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Guest Editor's Introduction

Guest Editor's Introduction DANIEL BATCHELDER Guest Editor ’s Introduction When you wish upon a star Makes no difference who you are. Anything your heart desires Will come to you. From a modern perspective, it is difficult to imagine a more fitting theme song for the Walt Disney Company than Leigh Harline and Ned W - ash ington’s “When You Wish upon a Star.” Taking the first-person “you” as its subject, this moralistic missive, suffuse with quasi-religious allusions to “fate,” stands as an ode to meritocracy, a promise that “you” are so good, so worthy that the mere act of wishing is enough to guarantee a reward. Like Walt Disney himself, the song assures its listener that you can achieve anything you wish regardless of “who you are.” Of course, the harsh realities of profound inequalities amplify the emptiness of this promise across the broad expanses of the company’s global reach. Yet for decades, Disney has attached this song—often represented met - onymically through its opening seven notes—to its dizzying array of media offerings, from feature films and television series to theme parks and video games. The tender strains of this ballad contain no less than a distillation of the American Dream, packaged http://www.deepdyve.com/assets/images/DeepDyve-Logo-lg.png American Music University of Illinois Press

Guest Editor's Introduction

American Music , Volume 39 (2) – Aug 31, 2021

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Publisher
University of Illinois Press
ISSN
1945-2349

Abstract

DANIEL BATCHELDER Guest Editor ’s Introduction When you wish upon a star Makes no difference who you are. Anything your heart desires Will come to you. From a modern perspective, it is difficult to imagine a more fitting theme song for the Walt Disney Company than Leigh Harline and Ned W - ash ington’s “When You Wish upon a Star.” Taking the first-person “you” as its subject, this moralistic missive, suffuse with quasi-religious allusions to “fate,” stands as an ode to meritocracy, a promise that “you” are so good, so worthy that the mere act of wishing is enough to guarantee a reward. Like Walt Disney himself, the song assures its listener that you can achieve anything you wish regardless of “who you are.” Of course, the harsh realities of profound inequalities amplify the emptiness of this promise across the broad expanses of the company’s global reach. Yet for decades, Disney has attached this song—often represented met - onymically through its opening seven notes—to its dizzying array of media offerings, from feature films and television series to theme parks and video games. The tender strains of this ballad contain no less than a distillation of the American Dream, packaged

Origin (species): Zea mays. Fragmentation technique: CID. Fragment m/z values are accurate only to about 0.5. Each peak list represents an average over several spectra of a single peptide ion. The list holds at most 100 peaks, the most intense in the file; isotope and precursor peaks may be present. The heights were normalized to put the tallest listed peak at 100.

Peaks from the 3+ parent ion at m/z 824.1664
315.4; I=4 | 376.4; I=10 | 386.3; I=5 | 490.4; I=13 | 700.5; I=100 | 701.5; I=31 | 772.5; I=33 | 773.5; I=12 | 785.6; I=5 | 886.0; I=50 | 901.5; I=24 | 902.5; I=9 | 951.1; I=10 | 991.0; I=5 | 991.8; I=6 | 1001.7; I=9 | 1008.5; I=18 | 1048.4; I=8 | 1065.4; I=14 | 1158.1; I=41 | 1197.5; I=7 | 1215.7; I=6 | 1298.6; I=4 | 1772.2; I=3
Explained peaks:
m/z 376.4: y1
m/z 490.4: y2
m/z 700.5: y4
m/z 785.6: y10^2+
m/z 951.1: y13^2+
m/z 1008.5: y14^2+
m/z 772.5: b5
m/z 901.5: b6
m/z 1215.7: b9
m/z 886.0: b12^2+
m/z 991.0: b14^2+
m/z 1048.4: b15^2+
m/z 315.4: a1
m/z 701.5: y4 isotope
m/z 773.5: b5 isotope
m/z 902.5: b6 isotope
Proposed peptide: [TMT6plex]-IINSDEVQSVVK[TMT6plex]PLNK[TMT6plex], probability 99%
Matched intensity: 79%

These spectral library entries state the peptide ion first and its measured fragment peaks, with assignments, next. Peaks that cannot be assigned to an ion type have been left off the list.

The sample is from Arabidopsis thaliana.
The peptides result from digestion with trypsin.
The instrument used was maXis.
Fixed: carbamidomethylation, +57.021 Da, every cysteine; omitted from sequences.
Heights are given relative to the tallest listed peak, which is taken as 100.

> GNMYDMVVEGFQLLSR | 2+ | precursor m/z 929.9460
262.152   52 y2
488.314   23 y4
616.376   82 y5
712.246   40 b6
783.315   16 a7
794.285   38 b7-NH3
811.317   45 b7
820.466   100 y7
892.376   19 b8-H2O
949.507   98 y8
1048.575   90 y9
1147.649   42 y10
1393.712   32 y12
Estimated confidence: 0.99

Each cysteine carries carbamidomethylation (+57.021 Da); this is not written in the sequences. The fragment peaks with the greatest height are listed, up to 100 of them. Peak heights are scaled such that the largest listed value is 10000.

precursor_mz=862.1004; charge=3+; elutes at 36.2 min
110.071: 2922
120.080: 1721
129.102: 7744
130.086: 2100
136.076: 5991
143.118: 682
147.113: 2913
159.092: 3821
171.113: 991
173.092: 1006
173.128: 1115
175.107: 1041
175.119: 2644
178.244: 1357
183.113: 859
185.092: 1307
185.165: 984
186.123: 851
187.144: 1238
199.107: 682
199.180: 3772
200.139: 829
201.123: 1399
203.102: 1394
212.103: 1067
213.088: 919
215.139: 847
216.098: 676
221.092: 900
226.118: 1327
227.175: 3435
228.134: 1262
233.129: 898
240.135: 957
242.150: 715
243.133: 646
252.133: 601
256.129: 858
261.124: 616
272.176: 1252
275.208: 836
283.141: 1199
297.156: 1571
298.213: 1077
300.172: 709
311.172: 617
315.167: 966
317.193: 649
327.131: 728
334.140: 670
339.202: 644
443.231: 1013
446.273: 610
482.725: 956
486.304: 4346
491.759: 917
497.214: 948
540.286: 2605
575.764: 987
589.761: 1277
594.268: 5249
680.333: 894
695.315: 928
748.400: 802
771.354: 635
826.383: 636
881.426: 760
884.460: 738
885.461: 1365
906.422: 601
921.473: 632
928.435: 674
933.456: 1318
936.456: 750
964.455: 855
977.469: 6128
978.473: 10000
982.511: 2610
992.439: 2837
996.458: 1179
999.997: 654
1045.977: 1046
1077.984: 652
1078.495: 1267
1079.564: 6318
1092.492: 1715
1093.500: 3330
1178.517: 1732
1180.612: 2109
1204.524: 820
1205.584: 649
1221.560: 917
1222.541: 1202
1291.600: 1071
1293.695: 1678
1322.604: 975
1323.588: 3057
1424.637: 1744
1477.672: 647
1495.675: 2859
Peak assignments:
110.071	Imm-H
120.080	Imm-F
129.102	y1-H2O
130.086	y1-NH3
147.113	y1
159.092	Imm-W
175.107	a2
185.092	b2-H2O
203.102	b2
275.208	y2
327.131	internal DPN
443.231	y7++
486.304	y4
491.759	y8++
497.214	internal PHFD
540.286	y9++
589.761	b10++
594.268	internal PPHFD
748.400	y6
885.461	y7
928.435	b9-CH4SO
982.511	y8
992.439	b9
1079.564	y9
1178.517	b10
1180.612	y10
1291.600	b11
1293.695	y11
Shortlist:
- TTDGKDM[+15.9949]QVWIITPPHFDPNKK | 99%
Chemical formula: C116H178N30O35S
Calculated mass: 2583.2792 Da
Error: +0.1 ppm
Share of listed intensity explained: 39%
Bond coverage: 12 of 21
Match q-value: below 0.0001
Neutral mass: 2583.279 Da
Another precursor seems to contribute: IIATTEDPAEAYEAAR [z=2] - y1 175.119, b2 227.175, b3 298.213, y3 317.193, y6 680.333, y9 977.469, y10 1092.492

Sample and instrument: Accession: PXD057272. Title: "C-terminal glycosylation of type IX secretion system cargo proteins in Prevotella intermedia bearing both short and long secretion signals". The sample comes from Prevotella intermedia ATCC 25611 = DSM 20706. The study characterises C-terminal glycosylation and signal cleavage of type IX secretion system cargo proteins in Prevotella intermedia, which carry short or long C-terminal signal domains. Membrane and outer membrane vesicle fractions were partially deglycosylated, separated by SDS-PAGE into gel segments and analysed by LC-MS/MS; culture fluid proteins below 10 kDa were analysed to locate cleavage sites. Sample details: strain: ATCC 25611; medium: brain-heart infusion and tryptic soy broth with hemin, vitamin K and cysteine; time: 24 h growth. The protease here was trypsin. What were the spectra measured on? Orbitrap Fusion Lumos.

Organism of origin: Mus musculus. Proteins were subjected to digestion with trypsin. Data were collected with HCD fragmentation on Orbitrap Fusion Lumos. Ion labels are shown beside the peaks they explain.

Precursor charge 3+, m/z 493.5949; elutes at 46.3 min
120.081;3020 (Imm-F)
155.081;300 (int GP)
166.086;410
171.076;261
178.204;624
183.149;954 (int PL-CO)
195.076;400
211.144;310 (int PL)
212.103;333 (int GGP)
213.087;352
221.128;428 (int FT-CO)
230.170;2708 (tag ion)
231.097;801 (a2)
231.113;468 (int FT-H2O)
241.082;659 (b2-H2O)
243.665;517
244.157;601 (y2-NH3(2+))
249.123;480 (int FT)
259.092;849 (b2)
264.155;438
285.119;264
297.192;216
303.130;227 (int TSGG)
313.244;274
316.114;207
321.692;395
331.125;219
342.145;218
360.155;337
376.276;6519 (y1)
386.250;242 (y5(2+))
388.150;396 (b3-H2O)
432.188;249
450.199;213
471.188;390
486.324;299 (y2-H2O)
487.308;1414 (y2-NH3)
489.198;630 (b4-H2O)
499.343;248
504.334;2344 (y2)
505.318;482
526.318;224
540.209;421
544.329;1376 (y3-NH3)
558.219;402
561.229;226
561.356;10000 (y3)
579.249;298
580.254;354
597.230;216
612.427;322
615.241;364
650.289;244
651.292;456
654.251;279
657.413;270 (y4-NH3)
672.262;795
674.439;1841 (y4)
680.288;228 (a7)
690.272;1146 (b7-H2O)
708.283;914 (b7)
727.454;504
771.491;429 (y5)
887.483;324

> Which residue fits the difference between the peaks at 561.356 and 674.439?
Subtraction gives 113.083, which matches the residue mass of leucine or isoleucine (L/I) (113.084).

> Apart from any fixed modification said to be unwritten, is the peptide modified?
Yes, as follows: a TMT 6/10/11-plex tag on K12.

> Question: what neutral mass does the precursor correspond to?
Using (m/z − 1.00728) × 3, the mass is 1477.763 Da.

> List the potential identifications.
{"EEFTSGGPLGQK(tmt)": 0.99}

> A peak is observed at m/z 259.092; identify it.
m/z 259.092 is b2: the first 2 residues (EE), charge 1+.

Journal

American MusicUniversity of Illinois Press

Published: Aug 31, 2021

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